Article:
What is surgical orthodontics?
Surgical orthodontics (also known as orthognathic surgery) is surgery to correct jaw irregularities to improve the patient’s ability to chew, speak, and breathe and for improved facial appearances. In other words, orthodontics straightens your teeth, and surgical orthodontics straightens your jaw. Moving the jaws also moves the teeth, so braces are always needed to in preparation for jaw correction through orthognathic surgery. This not only helps make sure teeth are in their proper positions after surgery, but it also guides the position of the jaws during surgery.
Who needs surgical orthodontics?
Surgical orthodontics may be needed for non-growing adults with severely misaligned jaws/bites due to skeletal issues -or- patients with facial esthetic concerns that can only be corrected with surgery. All growth must be completed before jaw surgery can be performed. Jaw growth is usually completed by age 16 for girls and 18 for boys. Pre-surgical orthodontics are usually planned to start one to two years prior to jaw surgery. For treatment plans involving orthognathic surgery, your orthodontist will work closely with your oral surgeon to ensure that your treatment goes smoothly and predictably to ensure the best outcome.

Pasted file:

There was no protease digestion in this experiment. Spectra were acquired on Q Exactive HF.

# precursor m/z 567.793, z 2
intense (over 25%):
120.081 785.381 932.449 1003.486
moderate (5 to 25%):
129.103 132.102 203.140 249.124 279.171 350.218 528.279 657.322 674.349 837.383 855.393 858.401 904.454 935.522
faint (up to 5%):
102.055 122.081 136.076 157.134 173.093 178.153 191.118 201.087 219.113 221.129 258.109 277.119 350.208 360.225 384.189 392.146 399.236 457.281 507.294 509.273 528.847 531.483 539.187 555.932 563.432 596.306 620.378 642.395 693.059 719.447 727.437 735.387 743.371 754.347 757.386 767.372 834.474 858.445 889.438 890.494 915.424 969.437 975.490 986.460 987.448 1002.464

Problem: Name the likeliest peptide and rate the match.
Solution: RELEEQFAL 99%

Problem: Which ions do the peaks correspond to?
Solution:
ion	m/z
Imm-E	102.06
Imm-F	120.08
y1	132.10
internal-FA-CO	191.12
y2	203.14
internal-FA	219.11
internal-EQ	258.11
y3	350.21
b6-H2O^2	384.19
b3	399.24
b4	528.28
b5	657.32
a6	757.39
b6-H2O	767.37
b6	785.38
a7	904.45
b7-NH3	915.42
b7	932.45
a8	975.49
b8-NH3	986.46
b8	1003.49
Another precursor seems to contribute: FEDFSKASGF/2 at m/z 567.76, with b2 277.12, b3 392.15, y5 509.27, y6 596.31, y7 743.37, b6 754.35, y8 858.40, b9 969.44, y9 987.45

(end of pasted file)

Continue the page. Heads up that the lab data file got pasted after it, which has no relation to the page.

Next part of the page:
How does it work?
During your orthodontic treatment, which usually lasts 12-24 months, you wear braces and will visit your orthodontist for scheduled adjustments to your braces. As your teeth move with the braces, you may think that your bite is getting worse rather than better. However, when your jaws are placed into proper alignment during orthognathic surgery, the teeth will then fit into their proper positions.
Surgery is performed in the hospital with an oral surgeon, and can take several hours, depending on the amount and type of surgery needed. In lower jaw surgery, the jawbone behind the teeth is separated and the tooth-bearing portion is moved forward or backward, as needed. In upper jaw surgery, the jaw can be repositioned forward or backward, or the jaw can be raised or lowered. Certain movements may require the jaws to be separated, with bone added/removed to achieve the proper alignment and stability. Other facial bones that contribute to alignment may also be repositioned or augmented.
When you have completed surgery, you should be able to return to school or work within two weeks. After the necessary healing time (about 4-8 weeks), your orthodontist “fine-tunes” your bite. In most cases, braces are removed within 6 to 12 months following surgery. After your braces are removed, you will wear a retainer to maintain your beautiful new smile.